The developed world is currently facing what seems to be a watershed, and no doubt one of the significant landmarks in the history of medicine. One of the greatest challenges of the medical community is the scarcity of knowledge and experience in facing this virus. (2–3)
Apart from the common typical viral symptoms (i.e. fever, cough, fatigue, dyspnea, and diarrhea) or, in more severe cases, pneumonia and ARDS, COVID-19 also has some significant consequences on the cardiovascular system and the management of cardiovascular patients. The first association between COVID-19 and the cardiovascular system is the increased risk in patients with pre-existing cardiovascular disease to develop severe disease and death. Second, complications such as myocarditis (8–10) acute myocardial infarction (11), arrhythmias (9), thromboembolic events (12–14), and heart failure (11, 14), have been linked to COVID-19 infection. In some cases, these complications engendered treatment with ECMO (15–17). Third, reports on cardiovascular side effects of COVID-19 therapies have been published (18–20), and lastly, the pandemic’s consequences regarding non-COVID-19 cardiovascular patients. New policies have affected virtually each and every medical discipline, specifically those of surgeons in various fields who were required to apply a triage never before seen in their daily routine practice (3, 6, 7). Meanwhile, increasing numbers of patients are avoiding medical care while being symptomatic at home. As the pandemic is still ongoing, the aftermath remains largely unclear, with emerging reports of patients deteriorating or dying at home. However, it will be difficult to quantify the impact of non-COVID-19 morbidity and mortality during the COVID-19 pandemic. While the number of infected patients is objectively quantifiable, the number of non-COVID-19 patients suffering from the outbreak’s consequences is far from being measurable. In other words, the impact of the virus is not solely from personally transmitted infection.
One of the aspects of this may be illustrated in the field of cardiac surgery. At the beginning of the outbreak, Légaré et al., on behalf of the Canadian Society of Cardiac Surgeons (CSCS), released a guidance statement to cardiac surgeons. They suggested a template for triaging patients based on the percentage in reduction of services. According to their suggestion, upon a mild reduction in services (0–30%), only symptomatic outpatients or those at greater risk for developing adverse events, should undergo surgery alongside the urgent cases. Under a > 50% reduction in services, they suggested operating on urgent cases only (4, 7).
Israel was one of the first responders to the crisis, and consequently there has been a significant reduction in the number of cardiac surgeries performed. Evidently, characterizing the preoperative status of the entire patient cohort, those of the COVID-19 era were not necessarily sicker, but rather more symptomatic. Coincidentally or not, this correlates with the CSCS recommendation, although no guidance statement has been released by the Israel Society of Cardiothoracic Surgery. Apart from the obvious reasons, another consideration advocating for the delay of asymptomatic elective cases is the incubation period of COVID-19. A recent paper reported on patients who tested negative for COVID-19 during their asymptomatic incubation period and then underwent various surgical procedures. The mortality rate of these patients was dramatically high (20.5%) (21). Conversely, it could be argued that symptoms are subjective rather than objective parameters, and there might be some clinical discrepancies between NYHA and the severity of the disease.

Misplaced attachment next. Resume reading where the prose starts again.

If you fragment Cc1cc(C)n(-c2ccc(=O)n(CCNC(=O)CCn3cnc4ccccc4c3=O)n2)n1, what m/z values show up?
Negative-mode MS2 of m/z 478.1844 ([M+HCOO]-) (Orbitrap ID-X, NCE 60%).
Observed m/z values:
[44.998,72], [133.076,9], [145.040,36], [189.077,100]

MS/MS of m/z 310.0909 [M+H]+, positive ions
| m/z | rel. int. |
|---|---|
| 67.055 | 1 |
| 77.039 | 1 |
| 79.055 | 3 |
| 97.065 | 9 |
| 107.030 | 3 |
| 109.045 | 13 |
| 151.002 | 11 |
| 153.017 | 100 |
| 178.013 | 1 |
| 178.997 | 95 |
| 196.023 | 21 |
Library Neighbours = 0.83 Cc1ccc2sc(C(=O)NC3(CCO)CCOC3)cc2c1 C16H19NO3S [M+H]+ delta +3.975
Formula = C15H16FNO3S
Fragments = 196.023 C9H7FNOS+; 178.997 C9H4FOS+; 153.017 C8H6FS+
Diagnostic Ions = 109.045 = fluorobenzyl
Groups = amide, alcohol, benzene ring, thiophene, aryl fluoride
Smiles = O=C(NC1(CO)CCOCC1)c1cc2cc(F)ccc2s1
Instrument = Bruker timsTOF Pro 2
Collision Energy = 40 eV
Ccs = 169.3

One of the most intriguing facts demonstrated by this study emerged from the operative data. While there was no net difference in terms of types and complexity of procedures, patients from the COVID-19 era had longer procedural time. It could be that the cases selected in 2020 were more complex and challenging. However, it is difficult to ascertain whether the underlying reason for this is a more complex anatomy, late hospital arrival, or simply a coincidence.
Several factors may contribute to the higher rate of in-hospital mortality for patients in the 2020 group (13% vs. 5.2%). The first is the aforementioned assumption of more challenging procedures. The second hypothesis is possibly related to late hospital arrival of patients during the COVID-19 pandemic, which may have worsened their underlying condition. With the pandemic progressing worldwide, panic grew within the population, and indeed patients avoided hospitals even at the cost of being symptomatic.
May 2020 was a positive turning point in Israel concerning COVID-19. The “curve” seemed to be flattened and the number of new positive cases declined daily, together with the governmental restrictions including those concerning medical practices. This prompted the question of when to restore the daily routine in the field of interventional cardiology and cardiac surgery. In fact, the number of patients is growing on a daily basis and elective cases are now performed routinely. The safety of the medical teams remains the first priority, and the primary goal is to proactively manage all surgical cases including comprehensive COVID-19 screening protocol for both patients and personnel.
Now that the first major outbreak of COVID-19 seems to be fading away, cardiac surgeons must bear in mind that a second outbreak might be coming soon. Therefore, it is imperative that cardiac surgery teams should be vigilant and learn from their own experience and the experience of others. It is a call for surgeons to be aware of the possible and probable impact of COVID-19 on non-COVID-19 patients.